Cloud Believers Beware of the Devil’s Advocate

linked-in icon twitter-icon facebook-icon google-icon

devil's-advocatePlease allow me to introduce myself, I’m the devil’s advocate. I’m a man of wealth and taste.

At parties I advocate an opposing or unpopular cause for the sake of argument. I do this to hone my debate skills.

You’ve also probably seen hints of me dressed in an Armani suit, lurking in the shadows outside of the offices, back alleys and parking lots of high tech and medical device companies. I wait in ambush, whispering the dangers of cloud integrations into the ears of easily persuaded executives, operation and engineering managers, seeing who I can ensnare into adopting on-premise solutions. I do this for my own amusement.

I can be so devilish sometimes.

The truth is I know from first-hand experience that on-premise integrations are much more complicated than cloud integrations because my overlord has been running on-premise for centuries and it’s caused us eternal suffering. Big Red’s horns start spinning when he talks about how complicated on-premise integrations have crippled his operation and apocalyptic business strategies.

And you know the old saying, “misery loves company”; well, so does anyone who uses on-premise solutions.

Here are three mistruths (or fibs as I call them) about cloud Product Lifecycle Management (PLM) that I spread to test the fragility of manufacturers.

Fib number 1: Integrating cloud PLM with ERP is hard.

Most product development companies need both enterprise resource planning (ERP) and PLM integrated to streamline product design processes. ERP and PLM systems are complimentary tools that can communicate with each other, yet support distinct business needs. PLM is designed to manage a product from initial documentation as it is revised and released for production. ERP uses the product truth (product data that has been determined in a PLM system) to help companies manage production resources and financials among other business activities.


Let’s look at this graphic above. In the top scenario, the PLM system is a Software as a Service (SaaS) system. In the other integration scenario, an Enterprise Resource Planning system is integrated to an on-premise PLM system. In both cases, none of the applications reside on the same server or in the same building. Is it in fact true, that the first ERP & PLM integration scenario is more complex (or more prone to turning to spaghetti) than the second?

The same data is going back and forth, the same data is still going over the Internet. Therefore it’s hard to see why this should lead to any difference in integration complexities. The primary difference is not actually technical, but one of control.

The foolish notion that the integration of cloud PLM with ERP is more difficult than on-premise is just a mistruth that I concocted; in fact, on-premise integrations are inefficient and expensive compared to cloud integrations.

Fib number 2: Having complete control over your solution is key to your business success.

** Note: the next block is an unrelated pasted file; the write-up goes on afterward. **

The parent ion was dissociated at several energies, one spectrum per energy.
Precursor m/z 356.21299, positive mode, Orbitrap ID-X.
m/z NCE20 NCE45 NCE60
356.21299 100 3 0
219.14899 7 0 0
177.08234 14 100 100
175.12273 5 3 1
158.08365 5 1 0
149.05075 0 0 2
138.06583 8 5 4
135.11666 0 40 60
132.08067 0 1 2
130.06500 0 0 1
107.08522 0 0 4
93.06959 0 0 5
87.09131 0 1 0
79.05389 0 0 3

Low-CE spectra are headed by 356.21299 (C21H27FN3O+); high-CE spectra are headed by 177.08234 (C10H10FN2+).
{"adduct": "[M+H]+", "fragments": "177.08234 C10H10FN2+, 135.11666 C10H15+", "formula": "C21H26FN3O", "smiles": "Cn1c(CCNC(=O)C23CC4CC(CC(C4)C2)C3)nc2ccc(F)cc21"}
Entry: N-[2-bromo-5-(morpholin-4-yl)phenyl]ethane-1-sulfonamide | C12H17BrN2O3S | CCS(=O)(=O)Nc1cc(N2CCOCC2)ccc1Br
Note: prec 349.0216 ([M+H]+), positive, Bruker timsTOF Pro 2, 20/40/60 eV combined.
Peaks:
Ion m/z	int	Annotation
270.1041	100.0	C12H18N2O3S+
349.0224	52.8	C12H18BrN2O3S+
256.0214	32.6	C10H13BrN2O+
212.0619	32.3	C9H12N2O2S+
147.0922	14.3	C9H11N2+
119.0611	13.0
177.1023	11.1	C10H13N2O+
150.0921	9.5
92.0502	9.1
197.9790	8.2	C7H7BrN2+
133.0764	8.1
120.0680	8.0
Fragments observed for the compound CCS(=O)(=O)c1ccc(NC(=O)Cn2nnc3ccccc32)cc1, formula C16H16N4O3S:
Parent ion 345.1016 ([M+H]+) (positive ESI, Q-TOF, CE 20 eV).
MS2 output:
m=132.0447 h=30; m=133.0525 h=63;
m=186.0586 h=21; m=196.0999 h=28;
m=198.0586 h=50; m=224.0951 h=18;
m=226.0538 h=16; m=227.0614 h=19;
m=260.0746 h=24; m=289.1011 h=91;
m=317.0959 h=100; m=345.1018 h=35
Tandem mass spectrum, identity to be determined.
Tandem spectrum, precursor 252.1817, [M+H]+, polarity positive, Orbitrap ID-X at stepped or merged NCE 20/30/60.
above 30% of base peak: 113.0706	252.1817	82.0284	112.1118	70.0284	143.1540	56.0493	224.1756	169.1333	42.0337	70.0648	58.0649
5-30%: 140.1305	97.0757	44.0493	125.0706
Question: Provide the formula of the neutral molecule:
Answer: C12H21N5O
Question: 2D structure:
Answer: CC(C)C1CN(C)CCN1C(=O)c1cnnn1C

Here’s the truth: if systems were all about control, the SaaS platform would never have become popular. Certainly, the customer has less control under the first scenario illustrated above, but they also gain things such as the fact that the vendor, who knows the software better than anyone, is in control of the instance and can fix issues faster than if the customer hosts the server. Upgrades are automatically performed by the software vendor, on hardware that the software vendor owns, and in the case of a multi-tenant SaaS, the software vendor makes the upgrade of a bug fix one time for what may be 1000 customers on a single server—meaning the cost of upgrading and bug fixing is far lower than if the applications were distributed to the customer locations.

Think about this: if you had car troubles and you chose to fix your car yourself, certainly you have more control over the process. Hurray. How fun. However, it might take you all day to fix your car. If you took it to a mechanic it might take few hours while you went and got breakfast and worked. You see, the opportunity cost of having control costs more than having someone else manage it. Fixing your car yourself means you’re not spending time on your job and making money.



Fib 3: A single ERP application can eliminate all of these other applications, greatly reducing need for integrations.

Wrong! No single system from a single software vendor can ever meet all of a company’s needs. SAP and Oracle started out by offering ERP systems, but one look at their solution stacks today, and this should be clear. They offer a very broad number of solutions, with ERP being just one of many. The lesson after studying decades of IT development, is that integration, rather than pre-integrated systems, are here to stay. And if you’re a product development company, your ERP system needs a PLM system.

So, in conclusion dear friends I'm pleased to meet you, I hope you guess my name. Oh, wait a minute, I already told you—I’m the Devil’s Advocate when it comes to telling you cloud PLM integrations are complicated.

Never miss a post


About the Author

John Papageorge
John Papageorge has worked at some of the biggest names in the high tech industry, launching products and programs for companies, such as Oracle, HP, Cisco, and Microsoft. John's passion ... Read More 

blog comments powered by Disqus


Cloud 101: How Manufacturers Benefit From Cloud PLM  “Nobody understands the cloud!” - Funny guy from Hollywood comedyThis is the third blog post that I’ve written recently highlighting ...
Read more

All PLM Clouds Are Not Created Equal While all people are created equal — the same can’t be said about all so-called ‘cloud’ product lifecycle management (PLM) ...
Read more

Arena Helps Manufacturers Go Virtual Once upon a time, the online bookstore Amazon set the standard for virtual company success. In today’s market, more manufacturers ...
Read more